Category Archives: Black History Month

Conversations with Black Artists, Part II

By Terri Roberts

Here, in the second part of our series of conversations with Black artists who have frequently worked with the Fountain Theatre, we talk with actor and director’s assistant Erinn Anova, as well as actors Karen Malina White and Victoria Platt. More conversations to come. Stay tuned!

Erinn Anova

Actor: Central Avenue, Direct From Death Row: The Scottsboro Boys, Cyrano. Assistant to the Director: The Ballad of Emmett Till, In the Red and Brown Water

1. When/how did you first come to the Fountain Theatre?

I first came to the Fountain as the understudy for “Angel” in Central Avenue. Shirley Jo Finney had just directed me in Blues for an Alabama Sky in Northern California, and I’d recently moved to LA. She knew I was a huge jazz fan, and suggested I audition for the new play she was directing: Central Avenue. That play was so good! It went on for six months, so even as an understudy I had plenty of shows.

2. How has your experience been working here?

Great! I gained amazing friendships, and I’ve learned so much! I’ve had the opportunity to work with world-class playwrights, actors and designers. When I moved to New York, the Fountain was one of the few LA theatres that people have actually heard of. Overall, the Fountain feels like home – the quirks, the magic, the consistency. I just love it.

3. What Fountain shows that you’ve worked on hold particular meaning for you, and why? 

They have all been great, but I’m going to have to go with two, for very different reasons.

First, Cyrano. It was such a gift for me, as a hearing person, to be immersed in the deaf community. In this whole new world, I learned about deafness and its power, about language and somatics, and about life. It changed me.

As far as acting goes the whole cast was amazing, but sharing scenes with Troy Kotsur (Cyrano) was something-other-else. It’s what I imagine working with another genius, Charlie Chaplin, would be like, and I’m not exaggerating. I also have to shout out Stephen Sachs for casting me – a dark brown, short-haired black woman (someone not always so “visible” in Hollywood) as the love interest, Roxy. The fact that there was never even a conversation about it was even sweeter. 

Finally – very few people know this, but now’s as good a time as ever to share – a few years after Cyrano closed, and after some mysterious symptoms appeared, I was diagnosed with both hearing loss and an auditory processing disorder. It made so much of my life make sense, and now I wear hearing aids in both ears. That was a very scary time, and folks have no idea how badly regulated the hearing aid business is (that’s another story.) But because of Cyrano, I had people to reach out to. Maleni Chaitoo, one of the deaf actors, helped me tremendously with her knowledge and resources to navigate that journey, and I will always be grateful for her warm welcome into the hard of hearing/deaf community. Cyrano was a blessing.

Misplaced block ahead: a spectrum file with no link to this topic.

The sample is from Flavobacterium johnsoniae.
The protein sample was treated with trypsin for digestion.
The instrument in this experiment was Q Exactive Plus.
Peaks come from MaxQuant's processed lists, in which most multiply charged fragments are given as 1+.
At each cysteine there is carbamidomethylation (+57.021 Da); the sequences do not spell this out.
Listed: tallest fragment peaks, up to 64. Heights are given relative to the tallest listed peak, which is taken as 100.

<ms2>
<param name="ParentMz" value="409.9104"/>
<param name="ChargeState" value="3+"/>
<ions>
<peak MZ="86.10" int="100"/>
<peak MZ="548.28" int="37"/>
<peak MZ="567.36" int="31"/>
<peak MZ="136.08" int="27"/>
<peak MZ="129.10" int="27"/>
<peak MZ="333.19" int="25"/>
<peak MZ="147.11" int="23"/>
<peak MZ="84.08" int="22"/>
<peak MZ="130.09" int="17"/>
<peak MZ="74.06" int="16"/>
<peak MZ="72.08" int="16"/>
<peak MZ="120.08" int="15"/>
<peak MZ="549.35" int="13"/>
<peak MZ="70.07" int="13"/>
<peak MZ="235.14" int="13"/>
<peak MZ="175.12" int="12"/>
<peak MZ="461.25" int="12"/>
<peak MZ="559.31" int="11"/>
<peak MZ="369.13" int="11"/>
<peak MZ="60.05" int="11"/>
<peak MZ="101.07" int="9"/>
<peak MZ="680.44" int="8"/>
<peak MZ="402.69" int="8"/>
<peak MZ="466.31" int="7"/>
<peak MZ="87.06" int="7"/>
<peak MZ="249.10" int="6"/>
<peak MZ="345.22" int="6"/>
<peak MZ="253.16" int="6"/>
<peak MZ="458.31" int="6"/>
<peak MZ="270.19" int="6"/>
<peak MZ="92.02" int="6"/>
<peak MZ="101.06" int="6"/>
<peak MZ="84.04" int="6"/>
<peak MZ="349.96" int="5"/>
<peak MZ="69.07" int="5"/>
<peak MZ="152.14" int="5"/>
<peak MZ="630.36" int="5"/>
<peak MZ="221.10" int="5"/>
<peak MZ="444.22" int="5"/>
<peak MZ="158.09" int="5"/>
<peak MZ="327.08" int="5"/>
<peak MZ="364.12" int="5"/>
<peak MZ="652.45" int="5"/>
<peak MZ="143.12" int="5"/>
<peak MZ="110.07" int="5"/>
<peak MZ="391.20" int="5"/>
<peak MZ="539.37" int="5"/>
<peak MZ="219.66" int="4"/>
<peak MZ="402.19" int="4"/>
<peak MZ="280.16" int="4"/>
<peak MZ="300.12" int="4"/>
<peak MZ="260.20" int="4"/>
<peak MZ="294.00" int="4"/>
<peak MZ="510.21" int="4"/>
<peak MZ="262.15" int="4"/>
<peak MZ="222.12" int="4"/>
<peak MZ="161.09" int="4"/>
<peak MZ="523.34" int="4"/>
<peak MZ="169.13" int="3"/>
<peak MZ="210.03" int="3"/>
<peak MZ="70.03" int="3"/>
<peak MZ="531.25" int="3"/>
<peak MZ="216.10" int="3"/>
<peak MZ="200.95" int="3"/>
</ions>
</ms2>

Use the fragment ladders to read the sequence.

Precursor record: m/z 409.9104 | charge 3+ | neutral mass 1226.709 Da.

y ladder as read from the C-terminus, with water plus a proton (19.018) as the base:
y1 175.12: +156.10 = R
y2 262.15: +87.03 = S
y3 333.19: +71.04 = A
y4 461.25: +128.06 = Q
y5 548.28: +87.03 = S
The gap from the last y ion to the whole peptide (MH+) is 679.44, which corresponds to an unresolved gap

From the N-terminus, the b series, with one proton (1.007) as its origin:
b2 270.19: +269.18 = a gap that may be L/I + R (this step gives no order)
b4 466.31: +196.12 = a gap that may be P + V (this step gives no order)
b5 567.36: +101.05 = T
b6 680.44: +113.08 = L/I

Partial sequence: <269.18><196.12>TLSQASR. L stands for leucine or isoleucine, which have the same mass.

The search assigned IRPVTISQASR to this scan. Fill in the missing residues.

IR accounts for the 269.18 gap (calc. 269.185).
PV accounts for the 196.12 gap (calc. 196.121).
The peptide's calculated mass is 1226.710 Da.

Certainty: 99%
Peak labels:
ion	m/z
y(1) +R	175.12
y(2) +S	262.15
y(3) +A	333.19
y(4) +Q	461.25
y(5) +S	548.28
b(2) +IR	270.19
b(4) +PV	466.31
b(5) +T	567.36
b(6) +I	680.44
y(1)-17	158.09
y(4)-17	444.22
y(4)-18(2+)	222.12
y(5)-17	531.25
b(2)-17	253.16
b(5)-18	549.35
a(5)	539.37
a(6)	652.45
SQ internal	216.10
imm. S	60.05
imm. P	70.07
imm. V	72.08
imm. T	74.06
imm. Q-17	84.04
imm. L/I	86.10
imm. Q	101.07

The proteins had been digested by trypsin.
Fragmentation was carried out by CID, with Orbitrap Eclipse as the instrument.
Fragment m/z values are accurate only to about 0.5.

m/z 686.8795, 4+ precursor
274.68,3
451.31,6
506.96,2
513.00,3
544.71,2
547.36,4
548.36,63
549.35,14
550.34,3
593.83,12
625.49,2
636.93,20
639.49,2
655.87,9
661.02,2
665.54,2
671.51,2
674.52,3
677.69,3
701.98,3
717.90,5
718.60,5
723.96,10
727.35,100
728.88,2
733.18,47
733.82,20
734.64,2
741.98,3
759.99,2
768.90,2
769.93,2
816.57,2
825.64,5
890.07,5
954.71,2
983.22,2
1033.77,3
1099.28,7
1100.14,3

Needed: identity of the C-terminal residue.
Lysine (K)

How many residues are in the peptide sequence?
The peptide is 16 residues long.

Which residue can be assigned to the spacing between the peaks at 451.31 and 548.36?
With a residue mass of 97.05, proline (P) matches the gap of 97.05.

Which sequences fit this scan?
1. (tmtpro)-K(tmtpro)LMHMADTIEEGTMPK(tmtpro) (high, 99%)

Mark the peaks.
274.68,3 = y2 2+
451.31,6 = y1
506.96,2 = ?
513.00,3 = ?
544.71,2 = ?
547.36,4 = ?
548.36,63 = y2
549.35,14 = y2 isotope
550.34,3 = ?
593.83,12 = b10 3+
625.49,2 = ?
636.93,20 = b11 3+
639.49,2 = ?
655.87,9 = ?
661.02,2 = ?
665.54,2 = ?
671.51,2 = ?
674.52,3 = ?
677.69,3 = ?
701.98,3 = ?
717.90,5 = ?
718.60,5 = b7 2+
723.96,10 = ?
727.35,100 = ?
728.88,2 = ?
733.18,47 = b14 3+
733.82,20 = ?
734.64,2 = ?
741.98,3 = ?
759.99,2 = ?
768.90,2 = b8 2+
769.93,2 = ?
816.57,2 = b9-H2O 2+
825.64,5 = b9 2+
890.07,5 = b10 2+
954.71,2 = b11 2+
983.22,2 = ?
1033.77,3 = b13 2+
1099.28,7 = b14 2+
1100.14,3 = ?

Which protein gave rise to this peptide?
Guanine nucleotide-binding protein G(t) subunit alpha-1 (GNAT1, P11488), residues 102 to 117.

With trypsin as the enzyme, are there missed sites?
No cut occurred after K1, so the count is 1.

Next, In the Red and Brown Water. For that show there was no “official” casting person – it was me! I was assisting Shirley Jo, and I believe James Bennett or Stephen gave me a general rundown of how to work the casting websites, and I was off and running. Of course, Shirley Jo gave me parameters of what to look for, but I am very proud of the amazing actors that I personally picked to come in for auditions. There were a few I even fought for: Diarra Kilpatrick, Maya Lynne Robinson, Stephen Marshall, Gilbert Glenn Brown, Justin Chu Cary and Simone Missick. Along with Iona Morris, Theo Perkins, Peggy Blow, and Dorian Baucum, this was one of the most phenomenal casts I’ve ever seen. They, along with Shirley Jo’s brilliant and elevating direction, made Tarell Alvin McCraney’s play fly. And they all turned out to be wonderful people, too! It’s been a joy to see everyone continue to shine bright in theatre, television, and film, and it’s even more of a blessing to be a part of the IRBW “family.”